Callum Innes, Detail: Untitled, 2009
Ever since the early fifteenth century, works of art made with oil paint on wooden panels, and latterly canvas, have assumed superiority over works on paper. But for many artists the immediacy of a mark made on paper offers a different and more direct means of expression that is every bit the equal of supposedly grander mediums. The possibilities of experiment that working on paper allows gives rise to an interconnectedness between mediums, so that lessons learnt move fliudly into new directions and across materials.
The work of Callum Innes provides a good example. His works in oil paint on canvas grace the walls of many museums worldwide, and have been the subject of numerous exhibitions and publications for over two decades, but for just as long he has made many, though much less frequently seen, exquisite and surprising series of works on paper.
An individiual series of Innes's watercolours were exhibited at the Kunsthaus Zurich in 1997 and another in New York and Basel in 2011, but the Ingeby Gallery's exhibition for Spring 2012 is the first ever survey to look in detail at this aspect of his work across a period of nearly 25 years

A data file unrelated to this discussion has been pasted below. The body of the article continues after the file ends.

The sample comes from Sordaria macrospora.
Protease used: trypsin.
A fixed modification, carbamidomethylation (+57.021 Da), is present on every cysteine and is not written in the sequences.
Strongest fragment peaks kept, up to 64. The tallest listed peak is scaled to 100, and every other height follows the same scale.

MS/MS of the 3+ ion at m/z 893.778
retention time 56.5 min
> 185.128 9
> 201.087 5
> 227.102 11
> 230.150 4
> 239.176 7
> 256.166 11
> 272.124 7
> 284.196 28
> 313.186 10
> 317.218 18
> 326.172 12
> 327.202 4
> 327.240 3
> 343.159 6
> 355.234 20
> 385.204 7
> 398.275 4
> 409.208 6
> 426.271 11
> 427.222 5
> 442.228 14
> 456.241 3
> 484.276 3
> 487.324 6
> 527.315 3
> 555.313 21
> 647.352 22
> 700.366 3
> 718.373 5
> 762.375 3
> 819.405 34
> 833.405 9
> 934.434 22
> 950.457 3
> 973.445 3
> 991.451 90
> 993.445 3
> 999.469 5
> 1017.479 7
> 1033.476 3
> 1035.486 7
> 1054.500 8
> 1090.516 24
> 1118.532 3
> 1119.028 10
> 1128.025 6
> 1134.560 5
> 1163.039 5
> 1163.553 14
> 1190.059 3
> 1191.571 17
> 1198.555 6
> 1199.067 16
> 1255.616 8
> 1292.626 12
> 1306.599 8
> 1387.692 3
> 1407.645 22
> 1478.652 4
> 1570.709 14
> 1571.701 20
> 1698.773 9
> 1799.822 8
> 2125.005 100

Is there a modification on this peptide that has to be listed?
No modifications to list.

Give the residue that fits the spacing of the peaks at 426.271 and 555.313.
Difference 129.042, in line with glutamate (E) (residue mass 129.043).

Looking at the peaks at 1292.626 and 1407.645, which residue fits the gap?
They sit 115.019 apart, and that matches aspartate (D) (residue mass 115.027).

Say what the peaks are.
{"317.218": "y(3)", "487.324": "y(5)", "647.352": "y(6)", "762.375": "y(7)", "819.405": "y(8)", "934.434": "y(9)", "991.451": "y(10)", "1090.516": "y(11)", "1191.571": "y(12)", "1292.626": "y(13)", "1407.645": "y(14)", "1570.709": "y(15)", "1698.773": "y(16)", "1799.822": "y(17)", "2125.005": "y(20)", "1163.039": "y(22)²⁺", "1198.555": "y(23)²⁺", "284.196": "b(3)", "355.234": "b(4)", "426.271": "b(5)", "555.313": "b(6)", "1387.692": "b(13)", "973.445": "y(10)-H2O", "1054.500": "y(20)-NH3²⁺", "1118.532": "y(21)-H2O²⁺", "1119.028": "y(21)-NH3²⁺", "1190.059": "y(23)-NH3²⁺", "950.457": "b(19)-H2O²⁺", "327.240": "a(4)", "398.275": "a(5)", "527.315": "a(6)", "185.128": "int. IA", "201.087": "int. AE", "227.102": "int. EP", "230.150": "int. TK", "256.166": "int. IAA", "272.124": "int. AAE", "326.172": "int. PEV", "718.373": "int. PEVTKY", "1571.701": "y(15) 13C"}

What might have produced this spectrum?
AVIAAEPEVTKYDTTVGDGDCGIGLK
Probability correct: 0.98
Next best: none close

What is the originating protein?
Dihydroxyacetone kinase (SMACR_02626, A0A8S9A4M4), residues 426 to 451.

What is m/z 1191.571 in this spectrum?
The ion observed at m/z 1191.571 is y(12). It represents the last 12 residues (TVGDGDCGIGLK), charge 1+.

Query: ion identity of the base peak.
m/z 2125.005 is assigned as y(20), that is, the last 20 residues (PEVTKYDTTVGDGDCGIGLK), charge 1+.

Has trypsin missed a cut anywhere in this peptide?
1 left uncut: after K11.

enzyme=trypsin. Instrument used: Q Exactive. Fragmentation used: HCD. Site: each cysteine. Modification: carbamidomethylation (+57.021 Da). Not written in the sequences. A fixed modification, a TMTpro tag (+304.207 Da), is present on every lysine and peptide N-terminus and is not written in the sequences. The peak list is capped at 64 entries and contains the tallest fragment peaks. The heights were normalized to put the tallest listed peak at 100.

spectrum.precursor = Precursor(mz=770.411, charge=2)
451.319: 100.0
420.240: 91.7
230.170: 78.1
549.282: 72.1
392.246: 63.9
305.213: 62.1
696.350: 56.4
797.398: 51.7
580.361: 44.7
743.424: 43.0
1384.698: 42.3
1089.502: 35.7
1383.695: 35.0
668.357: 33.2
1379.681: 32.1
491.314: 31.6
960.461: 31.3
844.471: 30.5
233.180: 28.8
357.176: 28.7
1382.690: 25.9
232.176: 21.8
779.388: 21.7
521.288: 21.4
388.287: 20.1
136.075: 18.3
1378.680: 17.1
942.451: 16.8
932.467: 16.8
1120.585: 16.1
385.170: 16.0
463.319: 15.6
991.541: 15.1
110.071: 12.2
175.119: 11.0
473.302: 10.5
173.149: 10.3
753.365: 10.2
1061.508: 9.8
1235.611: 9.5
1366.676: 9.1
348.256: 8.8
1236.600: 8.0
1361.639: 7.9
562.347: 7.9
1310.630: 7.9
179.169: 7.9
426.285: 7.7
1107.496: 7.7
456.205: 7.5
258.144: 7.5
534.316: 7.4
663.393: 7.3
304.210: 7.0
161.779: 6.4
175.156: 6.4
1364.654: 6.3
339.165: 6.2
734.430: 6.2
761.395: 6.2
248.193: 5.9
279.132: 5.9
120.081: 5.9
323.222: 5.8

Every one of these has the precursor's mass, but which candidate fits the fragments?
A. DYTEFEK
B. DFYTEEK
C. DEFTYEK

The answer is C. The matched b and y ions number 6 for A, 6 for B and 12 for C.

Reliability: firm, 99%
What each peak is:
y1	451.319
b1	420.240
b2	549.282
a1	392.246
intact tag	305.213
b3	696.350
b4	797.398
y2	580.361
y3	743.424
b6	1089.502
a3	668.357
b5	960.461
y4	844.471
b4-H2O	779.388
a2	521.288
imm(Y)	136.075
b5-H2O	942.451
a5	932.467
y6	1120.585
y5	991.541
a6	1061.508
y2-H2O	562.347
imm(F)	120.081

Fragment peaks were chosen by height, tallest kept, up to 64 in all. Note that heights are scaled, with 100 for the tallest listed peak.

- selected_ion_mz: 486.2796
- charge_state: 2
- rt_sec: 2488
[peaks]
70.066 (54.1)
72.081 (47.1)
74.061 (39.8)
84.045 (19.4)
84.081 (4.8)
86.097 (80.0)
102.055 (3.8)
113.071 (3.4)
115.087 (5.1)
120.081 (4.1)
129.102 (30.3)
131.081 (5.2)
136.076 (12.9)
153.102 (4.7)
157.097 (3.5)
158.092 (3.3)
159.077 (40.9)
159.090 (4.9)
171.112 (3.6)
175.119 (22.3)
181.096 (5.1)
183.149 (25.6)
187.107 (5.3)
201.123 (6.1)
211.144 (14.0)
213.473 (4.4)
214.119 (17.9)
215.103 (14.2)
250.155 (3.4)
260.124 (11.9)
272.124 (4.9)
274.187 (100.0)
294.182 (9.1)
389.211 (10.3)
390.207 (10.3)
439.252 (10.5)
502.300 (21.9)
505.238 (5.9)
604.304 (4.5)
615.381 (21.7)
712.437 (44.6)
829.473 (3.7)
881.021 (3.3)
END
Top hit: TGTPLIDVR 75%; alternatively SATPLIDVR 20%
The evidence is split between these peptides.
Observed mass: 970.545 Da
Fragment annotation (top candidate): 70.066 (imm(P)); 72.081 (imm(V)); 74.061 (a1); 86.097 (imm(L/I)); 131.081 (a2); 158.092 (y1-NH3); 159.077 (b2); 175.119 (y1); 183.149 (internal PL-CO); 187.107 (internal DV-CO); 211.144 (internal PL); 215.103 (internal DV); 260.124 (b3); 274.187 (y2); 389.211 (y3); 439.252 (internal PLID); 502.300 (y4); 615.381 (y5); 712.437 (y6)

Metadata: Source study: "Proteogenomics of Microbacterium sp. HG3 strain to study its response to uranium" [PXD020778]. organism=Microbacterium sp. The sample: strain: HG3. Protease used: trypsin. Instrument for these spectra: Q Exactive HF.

In all his work, Innes brings the potential of alchemy to abstract painting, applying and dissolving pigment, painting and un-painting, holding a line between control and chaos. In his works on paper these possibilities move effortlessly from one work to the next, building up a body of closely connected series.
At the heart of this exhibition are three new such series: a line of five pastels, treated like a kind of reverse sculpture, with fat sticks of chalky pigment ground back to dust and worked into thick pages of handmade paper; a sequence of 18 watercolours in which pairs of pigments are dissolved into each other, layer over layer, into veils of translucent light; and a series of ten tall, vertical sheets of waxed butcher's paper, carrying oil paint dissolved into skins of solid and liquid colour. This exhibition matches these major new series with selected works from the artist's archive, showing a rare consistency and continuity of ideas and application.